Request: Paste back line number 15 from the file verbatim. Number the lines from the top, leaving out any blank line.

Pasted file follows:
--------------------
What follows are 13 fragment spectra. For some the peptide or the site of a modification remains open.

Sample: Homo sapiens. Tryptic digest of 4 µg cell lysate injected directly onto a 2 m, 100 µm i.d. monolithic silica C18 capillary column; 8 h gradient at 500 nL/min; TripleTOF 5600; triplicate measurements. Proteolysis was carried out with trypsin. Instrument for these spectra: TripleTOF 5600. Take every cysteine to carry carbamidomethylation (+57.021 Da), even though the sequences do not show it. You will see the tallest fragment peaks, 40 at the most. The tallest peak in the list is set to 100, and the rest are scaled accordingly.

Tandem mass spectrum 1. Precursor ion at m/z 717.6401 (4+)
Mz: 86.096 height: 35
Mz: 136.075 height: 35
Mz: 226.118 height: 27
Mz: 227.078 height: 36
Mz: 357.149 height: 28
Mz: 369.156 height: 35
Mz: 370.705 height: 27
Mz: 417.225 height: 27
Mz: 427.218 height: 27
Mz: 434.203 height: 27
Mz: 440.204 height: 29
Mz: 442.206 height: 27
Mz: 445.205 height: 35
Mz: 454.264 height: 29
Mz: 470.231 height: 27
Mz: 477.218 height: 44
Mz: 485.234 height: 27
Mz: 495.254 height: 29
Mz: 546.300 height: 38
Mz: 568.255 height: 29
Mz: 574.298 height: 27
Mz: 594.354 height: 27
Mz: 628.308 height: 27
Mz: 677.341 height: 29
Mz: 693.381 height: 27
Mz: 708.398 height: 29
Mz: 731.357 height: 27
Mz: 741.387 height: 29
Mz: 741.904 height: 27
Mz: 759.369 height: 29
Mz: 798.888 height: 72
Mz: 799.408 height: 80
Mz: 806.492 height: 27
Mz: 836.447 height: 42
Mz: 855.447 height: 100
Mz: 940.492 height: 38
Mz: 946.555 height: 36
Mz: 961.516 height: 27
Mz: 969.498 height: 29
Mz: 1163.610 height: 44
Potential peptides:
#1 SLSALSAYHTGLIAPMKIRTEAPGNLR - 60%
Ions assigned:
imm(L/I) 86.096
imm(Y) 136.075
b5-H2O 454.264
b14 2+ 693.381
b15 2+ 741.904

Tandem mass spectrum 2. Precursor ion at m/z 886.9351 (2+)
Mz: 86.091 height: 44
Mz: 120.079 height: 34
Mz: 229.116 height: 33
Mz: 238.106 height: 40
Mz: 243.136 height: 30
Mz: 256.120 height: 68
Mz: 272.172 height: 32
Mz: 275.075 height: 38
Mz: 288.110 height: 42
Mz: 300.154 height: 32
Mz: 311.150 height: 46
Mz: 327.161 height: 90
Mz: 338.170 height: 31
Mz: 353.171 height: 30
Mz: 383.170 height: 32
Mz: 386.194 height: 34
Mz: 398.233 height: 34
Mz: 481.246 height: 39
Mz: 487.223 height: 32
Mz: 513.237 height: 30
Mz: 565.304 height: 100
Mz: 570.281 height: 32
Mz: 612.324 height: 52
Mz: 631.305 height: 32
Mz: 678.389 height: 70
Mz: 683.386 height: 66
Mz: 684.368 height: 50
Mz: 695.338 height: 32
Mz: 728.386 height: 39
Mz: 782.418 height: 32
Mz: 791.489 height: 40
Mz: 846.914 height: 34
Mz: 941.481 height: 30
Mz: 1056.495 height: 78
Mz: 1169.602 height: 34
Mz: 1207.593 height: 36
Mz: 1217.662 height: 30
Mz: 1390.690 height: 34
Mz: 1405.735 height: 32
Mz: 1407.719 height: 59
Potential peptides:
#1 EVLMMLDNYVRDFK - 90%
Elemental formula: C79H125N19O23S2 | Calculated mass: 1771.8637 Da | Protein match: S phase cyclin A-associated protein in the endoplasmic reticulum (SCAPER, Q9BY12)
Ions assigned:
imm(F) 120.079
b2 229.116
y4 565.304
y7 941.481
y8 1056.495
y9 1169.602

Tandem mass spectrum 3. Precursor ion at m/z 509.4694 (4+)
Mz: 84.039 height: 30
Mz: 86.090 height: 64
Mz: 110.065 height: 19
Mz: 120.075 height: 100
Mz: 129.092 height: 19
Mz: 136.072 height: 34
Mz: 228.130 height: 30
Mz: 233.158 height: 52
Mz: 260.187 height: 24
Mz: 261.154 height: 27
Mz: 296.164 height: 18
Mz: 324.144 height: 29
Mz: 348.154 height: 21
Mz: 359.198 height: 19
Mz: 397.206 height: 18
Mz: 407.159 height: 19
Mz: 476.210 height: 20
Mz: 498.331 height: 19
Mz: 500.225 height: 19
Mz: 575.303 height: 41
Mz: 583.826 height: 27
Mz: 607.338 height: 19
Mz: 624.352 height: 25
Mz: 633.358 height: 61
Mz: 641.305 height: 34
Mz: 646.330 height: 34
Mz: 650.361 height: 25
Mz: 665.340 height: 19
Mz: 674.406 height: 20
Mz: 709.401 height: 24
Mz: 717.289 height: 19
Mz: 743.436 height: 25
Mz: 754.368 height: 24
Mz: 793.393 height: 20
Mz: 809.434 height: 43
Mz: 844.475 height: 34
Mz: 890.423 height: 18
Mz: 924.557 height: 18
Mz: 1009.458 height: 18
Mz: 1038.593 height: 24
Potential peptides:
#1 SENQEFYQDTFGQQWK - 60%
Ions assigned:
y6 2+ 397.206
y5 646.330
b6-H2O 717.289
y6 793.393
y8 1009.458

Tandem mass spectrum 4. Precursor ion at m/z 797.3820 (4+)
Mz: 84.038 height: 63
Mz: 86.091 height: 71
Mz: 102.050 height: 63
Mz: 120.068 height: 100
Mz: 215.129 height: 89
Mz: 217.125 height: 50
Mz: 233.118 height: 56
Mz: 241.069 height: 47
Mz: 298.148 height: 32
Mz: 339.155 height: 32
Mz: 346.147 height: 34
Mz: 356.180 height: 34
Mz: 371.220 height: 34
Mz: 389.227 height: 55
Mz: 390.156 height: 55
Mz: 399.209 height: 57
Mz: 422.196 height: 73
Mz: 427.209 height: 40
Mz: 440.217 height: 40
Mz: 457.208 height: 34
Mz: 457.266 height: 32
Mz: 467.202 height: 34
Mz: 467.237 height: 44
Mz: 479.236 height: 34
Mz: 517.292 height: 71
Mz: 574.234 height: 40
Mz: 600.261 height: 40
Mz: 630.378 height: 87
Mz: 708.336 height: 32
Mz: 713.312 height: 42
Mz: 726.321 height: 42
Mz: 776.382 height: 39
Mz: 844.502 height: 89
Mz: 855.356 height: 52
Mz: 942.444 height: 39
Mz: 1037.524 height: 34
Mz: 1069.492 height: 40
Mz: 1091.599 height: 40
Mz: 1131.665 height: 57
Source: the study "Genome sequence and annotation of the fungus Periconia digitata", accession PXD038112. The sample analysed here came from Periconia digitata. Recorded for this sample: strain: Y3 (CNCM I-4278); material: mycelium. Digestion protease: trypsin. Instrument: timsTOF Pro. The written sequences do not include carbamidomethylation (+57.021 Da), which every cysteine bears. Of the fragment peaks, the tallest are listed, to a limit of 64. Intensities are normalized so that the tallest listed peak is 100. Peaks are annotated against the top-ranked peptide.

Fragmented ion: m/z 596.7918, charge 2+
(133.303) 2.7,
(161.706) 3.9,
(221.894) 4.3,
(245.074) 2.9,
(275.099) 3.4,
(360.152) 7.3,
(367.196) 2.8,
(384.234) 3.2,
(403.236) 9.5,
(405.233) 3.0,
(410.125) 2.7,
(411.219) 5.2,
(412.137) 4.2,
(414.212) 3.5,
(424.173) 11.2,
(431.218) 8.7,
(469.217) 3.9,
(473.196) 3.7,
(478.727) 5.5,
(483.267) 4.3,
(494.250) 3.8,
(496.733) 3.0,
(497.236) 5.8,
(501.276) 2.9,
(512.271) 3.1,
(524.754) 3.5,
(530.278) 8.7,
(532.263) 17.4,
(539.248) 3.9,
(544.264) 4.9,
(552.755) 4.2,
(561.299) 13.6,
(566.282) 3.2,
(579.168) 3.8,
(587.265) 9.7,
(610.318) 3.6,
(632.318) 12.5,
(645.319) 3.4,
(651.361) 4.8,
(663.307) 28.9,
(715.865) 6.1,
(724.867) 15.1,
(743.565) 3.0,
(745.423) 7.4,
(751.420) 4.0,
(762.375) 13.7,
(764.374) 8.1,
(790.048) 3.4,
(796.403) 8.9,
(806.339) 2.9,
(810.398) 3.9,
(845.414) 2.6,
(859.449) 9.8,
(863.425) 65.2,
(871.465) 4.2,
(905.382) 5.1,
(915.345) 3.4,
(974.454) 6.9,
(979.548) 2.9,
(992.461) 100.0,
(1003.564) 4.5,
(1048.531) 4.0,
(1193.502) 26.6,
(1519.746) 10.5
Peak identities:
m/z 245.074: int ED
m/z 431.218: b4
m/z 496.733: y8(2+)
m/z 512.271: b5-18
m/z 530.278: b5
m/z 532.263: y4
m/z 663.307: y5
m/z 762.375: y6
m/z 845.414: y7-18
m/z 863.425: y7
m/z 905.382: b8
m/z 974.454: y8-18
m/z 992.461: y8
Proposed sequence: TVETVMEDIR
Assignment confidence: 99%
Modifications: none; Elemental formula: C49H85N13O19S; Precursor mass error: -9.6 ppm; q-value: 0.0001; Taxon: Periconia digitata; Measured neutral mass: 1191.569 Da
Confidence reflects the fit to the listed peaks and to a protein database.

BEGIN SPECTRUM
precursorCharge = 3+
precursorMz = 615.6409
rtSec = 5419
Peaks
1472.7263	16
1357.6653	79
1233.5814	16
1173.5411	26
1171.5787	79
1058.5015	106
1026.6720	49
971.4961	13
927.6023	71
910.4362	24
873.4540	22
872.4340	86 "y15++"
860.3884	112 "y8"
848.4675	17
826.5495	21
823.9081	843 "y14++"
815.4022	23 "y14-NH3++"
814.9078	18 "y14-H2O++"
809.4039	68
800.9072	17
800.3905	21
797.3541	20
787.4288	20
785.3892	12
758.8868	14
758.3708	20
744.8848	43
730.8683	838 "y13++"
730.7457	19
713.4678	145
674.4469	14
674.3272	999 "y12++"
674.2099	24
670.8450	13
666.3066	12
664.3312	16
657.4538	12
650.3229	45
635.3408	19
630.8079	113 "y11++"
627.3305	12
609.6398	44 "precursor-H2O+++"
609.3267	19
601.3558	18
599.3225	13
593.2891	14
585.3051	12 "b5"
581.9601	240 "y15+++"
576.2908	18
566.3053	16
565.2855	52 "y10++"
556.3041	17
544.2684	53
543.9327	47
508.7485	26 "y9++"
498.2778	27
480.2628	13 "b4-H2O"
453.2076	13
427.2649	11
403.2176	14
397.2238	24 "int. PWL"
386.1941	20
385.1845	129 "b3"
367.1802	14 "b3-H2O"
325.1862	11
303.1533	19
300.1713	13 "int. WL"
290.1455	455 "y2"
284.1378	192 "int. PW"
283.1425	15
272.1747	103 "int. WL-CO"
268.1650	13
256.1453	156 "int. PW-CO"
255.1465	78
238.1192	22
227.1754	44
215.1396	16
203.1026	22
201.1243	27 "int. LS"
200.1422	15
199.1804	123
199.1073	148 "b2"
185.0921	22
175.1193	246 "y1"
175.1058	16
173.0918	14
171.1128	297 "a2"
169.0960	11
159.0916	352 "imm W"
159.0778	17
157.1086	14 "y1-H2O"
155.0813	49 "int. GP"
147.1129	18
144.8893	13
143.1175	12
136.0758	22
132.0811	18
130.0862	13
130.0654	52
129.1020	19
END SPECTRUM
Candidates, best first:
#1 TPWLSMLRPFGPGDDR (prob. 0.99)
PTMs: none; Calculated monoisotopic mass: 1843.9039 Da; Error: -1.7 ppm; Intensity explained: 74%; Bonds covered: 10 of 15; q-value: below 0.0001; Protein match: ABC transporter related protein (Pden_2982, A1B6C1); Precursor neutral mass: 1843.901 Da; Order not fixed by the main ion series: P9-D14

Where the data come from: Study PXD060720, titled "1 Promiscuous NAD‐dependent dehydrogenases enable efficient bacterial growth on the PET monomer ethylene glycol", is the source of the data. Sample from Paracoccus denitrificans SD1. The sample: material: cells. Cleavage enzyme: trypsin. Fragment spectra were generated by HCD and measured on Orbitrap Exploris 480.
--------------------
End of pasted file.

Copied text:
Mz: 442.206 height: 27